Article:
love.life.eat. of the week: in which a woman shakes in her pants in anticipation of her european holiday!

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love.: As most of you know, next month I’m spending three weeks traveling through Italy and France. People who know me well know that I am a woman who likes to be prepared. To that end, I’ve spent endless hours preparing my itinerary of hidden chow spots, tucked-away streets and art that will put my heart on pause. Some of my choice favorites: Localers, a service offering cool day tours by Parisians. At present, I’m swooning over the food trips. Whilst in Paris, I will definitely pass time in these coffee shops, as recommended by Sous Style. After over a decade of traveling to Paris, photographer and writer, Janelle McCulloch, serves up a sumptuous take on her picks for art, architecture, fashion, vintage, food, and all the hidden streets that are a must-visit in her vividly photographed book, Paris: An Inspiring Tour of the City’s Creative Heart. Clearly, any advice Ines de la Fressange doles out I’m certain to follow. So I snapped up her beautifully bound, Parisian Chic: A Style Guide, and it’s chockfull of etiquette, tips and Ines’ picks for the ultimate Parisian holiday. Finally, the Bloggers Guide to Paris is a must-print {while you’re at it, devour all of Pret-A-Voyager’s posts, please!} When in Rome, I plan to follow Twitter friend + travel writer, Erica Firpo’s tips to the letter.

When it comes to apps, I’ve scored David Leibovitz’s divine Paris Pastry Tour, because if David’s writing about it, it’s certain to be DELISH. And to help me with my pitiful French and non-existent Italian, I’ve already downloaded the simple Mindsnacks apps.

**If you have any links, resources of tips for me, please share them in the comments section. I’m headed to Rome, Florence, Siena, Paris, Bordeaux, Biarritz, and possibly Basque country.

Brief aside: Golden Tip Cups. Aren’t they dreamy?

life.: Just as I ceased the endless trip vacillation {Basque country, no, Switzerland!}, do I read about Ashley’s visit to Southern Spain. You will fawn over the rich history, architecture and the sloe-gin vibe. Meanwhile, Jessica’s literary riffs remind me why I’m so delighted to have returned to books, articles, criticism with such fervor. Some days it feels as if I have a tapeworm when it comes to literature, and trust me, this is a good thing.

eat.: Indulging my passion for chocolate + chocolate are these yummy Homemade Bounty Bars. While I’m noshing on this and pretending to be more virtuous I can feast on Quinoa Salad, x3, Carrot Soup + Blood Orange Oil, Sweet Potato + Rosemary Biscuits.

chocolate pudding cake on a rainy day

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Recently, everything around me felt familiar yet amiss, like the first time you ride in the back seat of your own car. ― Vendela Vida, Let the Northern Lights Erase Your Name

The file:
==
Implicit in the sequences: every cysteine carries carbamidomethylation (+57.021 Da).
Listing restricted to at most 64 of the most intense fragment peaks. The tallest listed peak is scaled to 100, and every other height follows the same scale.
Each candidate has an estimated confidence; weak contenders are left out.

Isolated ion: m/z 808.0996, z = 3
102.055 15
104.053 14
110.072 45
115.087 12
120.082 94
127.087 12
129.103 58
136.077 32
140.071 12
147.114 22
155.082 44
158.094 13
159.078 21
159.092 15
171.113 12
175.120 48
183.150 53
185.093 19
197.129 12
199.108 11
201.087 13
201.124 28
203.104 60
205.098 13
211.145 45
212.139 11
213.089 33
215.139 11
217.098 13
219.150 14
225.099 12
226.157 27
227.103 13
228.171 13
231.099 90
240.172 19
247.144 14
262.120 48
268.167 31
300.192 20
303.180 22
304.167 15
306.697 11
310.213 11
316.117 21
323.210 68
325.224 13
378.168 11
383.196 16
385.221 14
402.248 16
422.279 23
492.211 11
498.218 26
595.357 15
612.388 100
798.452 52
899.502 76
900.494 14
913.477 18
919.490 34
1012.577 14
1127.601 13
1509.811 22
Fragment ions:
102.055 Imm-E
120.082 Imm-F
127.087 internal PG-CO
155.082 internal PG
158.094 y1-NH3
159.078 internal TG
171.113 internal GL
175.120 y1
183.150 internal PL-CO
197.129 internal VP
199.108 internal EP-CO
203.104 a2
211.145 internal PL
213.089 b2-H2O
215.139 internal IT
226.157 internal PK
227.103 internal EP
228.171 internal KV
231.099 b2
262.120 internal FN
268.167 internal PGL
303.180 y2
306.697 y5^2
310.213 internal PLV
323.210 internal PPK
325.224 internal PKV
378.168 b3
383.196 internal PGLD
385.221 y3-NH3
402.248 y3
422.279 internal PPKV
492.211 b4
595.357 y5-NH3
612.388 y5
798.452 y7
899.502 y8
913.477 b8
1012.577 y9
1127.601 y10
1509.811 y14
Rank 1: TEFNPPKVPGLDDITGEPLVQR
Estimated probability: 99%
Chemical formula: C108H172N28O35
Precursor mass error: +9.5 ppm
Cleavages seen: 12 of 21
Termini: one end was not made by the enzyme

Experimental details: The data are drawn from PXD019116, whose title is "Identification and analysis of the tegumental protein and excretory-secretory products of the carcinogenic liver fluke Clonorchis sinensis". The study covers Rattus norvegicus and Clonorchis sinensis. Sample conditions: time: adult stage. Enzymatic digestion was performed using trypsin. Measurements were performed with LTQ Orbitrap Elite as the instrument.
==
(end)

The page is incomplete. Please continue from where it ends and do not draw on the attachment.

Today I spent time with a sweet friend, hatching plans. We’re both at the age where we’ve rejected what our parents have told us — that the whole of our lives had to be decided once we stepped off that verdant lawn. Once we tossed our tasseled hats into the air, claiming we’re done with all that. We lived life according to plan, but the plan isn’t working and we’re off to forge a new one. Off to undo the damage all the years had done. But we must be patient and do it all right. Because the most important thing we have in our lives is time and our relationships with other people. So when I told my friend my whole roadmap, where I’d be and when, she said, you just gave me the chills.

So here’s to going where the day takes you. Here’s to toasting new ventures and a new year with great friends. And why not have some chocolate pudding along the way?

INGREDIENTS: Hot Chocolate Pudding 4-6 servings (small ramekins); 3 servings (large ramekins), adapted from David Lebovitz.
3 ounces (85g) unsalted butter, at room temperature, cubed
6 ounces (170g) semisweet or bittersweet chocolate, chopped
3 large eggs, at room temperature
6 tablespoons (65g) sugar
pinch of salt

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DIRECTIONS
Preheat the oven to 375ºF (190ºC). Set ramekins or baking dishes on a baking sheet.

Put the butter and chocolate in a medium-sized bowl, and set the bowl over a pan of barely simmering water, stirring gently until smooth. Remove the bowl from the heat.

Using an electric mixer, or by hand with a whisk, whip the eggs, sugar, and salt until the mixture is light and foamy, and just holding its shape – about 5 minutes with a machine, or longer by hand. Fold one-third of the beaten eggs into the chocolate to lighten it, then scrape the lightened chocolate mixture over the beaten eggs, and fold it in just until there are no streaks of eggs visible.

Divide the batter into the baking dishes, filling them no more then 3/4rds full.

Bake the puddings on the lower rack of the oven for about 15 to 20 minutes until the puddings are puffed up, but a toothpick inserted into the center comes out with some soft, “gooey” chocolate attached. Since I used large ramekins, it took 27 minutes to cook.

Serve hot or at room temperature.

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